Zacarias Moussaoui: What We Don’t Know Might Hurt Us

A Significant Stimulus for the Reform that Never Came

By Kevin Fenton


 Zacarias Moussaoui, one of the numerous “20th hijackers,” was arrested ten years ago next Tuesday, outside the Residence Inn in Eagan, Minnesota. The arrest was one of the first events in a case that gave the FBI a chance to blow open the 9/11 plot, but resulted in abject humiliation for the bureau when its headquarters’ string of errors was exposed in the press.

The Moussaoui case is a poster boy for the state of our knowledge about the attacks: we have some of the details, but know some are missing. Also, two key questions remain unanswered. This despite the wealth of information that came out at the trial and the fact that Moussaoui, although largely ignored by the 9/11 Commission’s final report—partly due to the forthcoming trial—was a major topic of the Justice Department inspector general’s report into the FBI’s pre-attack failings.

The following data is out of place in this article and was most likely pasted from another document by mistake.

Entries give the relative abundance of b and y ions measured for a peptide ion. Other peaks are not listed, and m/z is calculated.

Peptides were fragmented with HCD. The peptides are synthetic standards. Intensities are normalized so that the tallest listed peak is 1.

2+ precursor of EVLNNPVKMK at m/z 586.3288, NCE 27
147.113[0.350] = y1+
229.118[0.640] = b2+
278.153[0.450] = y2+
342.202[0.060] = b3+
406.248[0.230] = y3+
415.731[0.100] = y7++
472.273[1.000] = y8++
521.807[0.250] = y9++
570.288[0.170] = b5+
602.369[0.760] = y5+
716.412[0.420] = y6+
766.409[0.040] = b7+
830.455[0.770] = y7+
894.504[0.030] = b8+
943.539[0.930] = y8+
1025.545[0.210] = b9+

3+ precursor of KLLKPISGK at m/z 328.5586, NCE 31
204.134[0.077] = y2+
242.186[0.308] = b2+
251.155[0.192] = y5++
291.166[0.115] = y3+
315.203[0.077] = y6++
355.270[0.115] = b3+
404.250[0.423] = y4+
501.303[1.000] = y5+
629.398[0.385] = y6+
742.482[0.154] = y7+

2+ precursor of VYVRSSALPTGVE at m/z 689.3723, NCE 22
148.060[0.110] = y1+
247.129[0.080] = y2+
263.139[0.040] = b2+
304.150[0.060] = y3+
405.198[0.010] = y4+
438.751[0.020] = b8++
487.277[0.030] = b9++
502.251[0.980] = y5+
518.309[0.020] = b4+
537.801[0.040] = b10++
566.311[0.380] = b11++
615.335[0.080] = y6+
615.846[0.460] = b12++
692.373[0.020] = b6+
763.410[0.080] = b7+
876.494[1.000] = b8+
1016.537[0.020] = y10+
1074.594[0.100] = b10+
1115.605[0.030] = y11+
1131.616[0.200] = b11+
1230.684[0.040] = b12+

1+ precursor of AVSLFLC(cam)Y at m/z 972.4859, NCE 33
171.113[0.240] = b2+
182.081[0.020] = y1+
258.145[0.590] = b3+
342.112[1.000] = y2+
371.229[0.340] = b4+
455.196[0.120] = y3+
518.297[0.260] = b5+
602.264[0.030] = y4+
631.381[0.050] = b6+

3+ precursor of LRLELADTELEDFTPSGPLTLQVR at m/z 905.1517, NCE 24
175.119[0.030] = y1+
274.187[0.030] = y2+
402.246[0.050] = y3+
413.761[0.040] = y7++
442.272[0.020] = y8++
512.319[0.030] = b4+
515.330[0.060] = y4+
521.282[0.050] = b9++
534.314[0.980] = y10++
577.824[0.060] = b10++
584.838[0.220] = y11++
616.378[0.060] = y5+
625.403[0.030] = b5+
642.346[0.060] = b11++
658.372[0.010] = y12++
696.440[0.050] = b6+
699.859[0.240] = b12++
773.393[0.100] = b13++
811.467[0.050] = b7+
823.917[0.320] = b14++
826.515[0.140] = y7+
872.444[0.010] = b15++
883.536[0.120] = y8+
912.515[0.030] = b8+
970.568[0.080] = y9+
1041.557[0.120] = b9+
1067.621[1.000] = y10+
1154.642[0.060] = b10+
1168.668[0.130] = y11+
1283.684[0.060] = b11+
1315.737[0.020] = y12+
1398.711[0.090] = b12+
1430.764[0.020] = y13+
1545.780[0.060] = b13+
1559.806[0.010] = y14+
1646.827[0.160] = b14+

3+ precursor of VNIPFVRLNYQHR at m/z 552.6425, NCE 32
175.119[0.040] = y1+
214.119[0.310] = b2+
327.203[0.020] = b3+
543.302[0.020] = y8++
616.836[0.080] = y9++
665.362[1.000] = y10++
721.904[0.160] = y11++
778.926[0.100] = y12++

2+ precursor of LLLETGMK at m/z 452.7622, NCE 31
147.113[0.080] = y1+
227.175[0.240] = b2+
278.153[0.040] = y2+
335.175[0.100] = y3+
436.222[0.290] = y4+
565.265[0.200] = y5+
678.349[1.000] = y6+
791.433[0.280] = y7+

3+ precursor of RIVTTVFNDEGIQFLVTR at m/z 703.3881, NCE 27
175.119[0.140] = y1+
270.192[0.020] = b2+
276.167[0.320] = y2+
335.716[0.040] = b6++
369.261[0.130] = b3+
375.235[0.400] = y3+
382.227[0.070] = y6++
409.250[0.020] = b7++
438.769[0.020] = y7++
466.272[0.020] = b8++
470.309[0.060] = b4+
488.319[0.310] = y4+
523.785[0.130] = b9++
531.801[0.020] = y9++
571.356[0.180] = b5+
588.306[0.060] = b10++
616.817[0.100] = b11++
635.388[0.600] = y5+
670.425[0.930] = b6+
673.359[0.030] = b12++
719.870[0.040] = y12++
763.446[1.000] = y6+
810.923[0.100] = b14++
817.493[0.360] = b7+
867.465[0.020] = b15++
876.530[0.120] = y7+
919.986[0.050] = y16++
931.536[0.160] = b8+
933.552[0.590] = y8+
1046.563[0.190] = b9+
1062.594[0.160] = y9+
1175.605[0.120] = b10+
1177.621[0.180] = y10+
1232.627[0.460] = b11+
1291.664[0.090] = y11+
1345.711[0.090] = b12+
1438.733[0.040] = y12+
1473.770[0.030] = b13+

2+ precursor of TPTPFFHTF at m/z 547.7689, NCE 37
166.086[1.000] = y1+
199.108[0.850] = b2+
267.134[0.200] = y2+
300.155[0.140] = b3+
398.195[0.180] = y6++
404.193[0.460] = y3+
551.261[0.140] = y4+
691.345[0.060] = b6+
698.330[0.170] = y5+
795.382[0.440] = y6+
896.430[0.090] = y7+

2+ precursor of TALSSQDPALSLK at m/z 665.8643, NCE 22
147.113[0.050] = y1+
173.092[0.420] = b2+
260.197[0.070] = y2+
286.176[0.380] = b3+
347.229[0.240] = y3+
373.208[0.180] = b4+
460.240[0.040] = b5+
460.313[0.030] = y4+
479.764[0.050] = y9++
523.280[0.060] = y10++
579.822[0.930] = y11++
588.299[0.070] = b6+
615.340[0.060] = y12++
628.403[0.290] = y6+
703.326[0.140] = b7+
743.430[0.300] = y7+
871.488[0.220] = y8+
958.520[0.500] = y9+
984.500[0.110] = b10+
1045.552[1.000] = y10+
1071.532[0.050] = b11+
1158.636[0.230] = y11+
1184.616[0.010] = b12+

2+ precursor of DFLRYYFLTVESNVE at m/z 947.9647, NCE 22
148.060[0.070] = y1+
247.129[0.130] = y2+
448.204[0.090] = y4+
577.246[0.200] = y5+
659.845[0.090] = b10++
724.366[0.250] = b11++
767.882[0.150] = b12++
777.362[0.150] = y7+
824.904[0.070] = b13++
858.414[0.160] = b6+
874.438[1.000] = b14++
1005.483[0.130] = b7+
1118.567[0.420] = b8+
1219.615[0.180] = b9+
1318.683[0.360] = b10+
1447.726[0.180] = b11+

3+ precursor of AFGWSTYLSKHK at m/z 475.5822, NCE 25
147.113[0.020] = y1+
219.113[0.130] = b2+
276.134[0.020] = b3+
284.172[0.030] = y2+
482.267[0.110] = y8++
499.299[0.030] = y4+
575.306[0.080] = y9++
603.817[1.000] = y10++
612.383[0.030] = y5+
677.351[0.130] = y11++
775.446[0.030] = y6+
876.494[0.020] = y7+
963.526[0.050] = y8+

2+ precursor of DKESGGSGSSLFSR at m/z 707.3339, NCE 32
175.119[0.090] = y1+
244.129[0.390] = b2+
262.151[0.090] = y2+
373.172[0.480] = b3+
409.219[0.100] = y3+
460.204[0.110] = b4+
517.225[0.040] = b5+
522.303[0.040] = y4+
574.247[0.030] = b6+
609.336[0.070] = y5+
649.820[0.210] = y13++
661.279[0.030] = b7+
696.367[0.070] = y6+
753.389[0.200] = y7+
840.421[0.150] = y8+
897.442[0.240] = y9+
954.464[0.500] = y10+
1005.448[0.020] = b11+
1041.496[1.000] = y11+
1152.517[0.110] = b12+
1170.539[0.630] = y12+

mouThese are the bare bones of the case: Moussaoui had been a known extremist for years prior to his arrest. Before the bureau first heard his name on August 15, he had been under surveillance by French and British intelligence and the CIA, although the agency would claim it only knew him under an alias. He was sent to the US for flight training by alleged 9/11 mastermind Khalid Shaikh Mohammed, possibly to participate in 9/11, possibly to participate in a follow-up operation. However, he was a poor student and dropped out of basic flight school before obtaining a licence and went to learn about flying a Boeing 747, which aroused suspicion.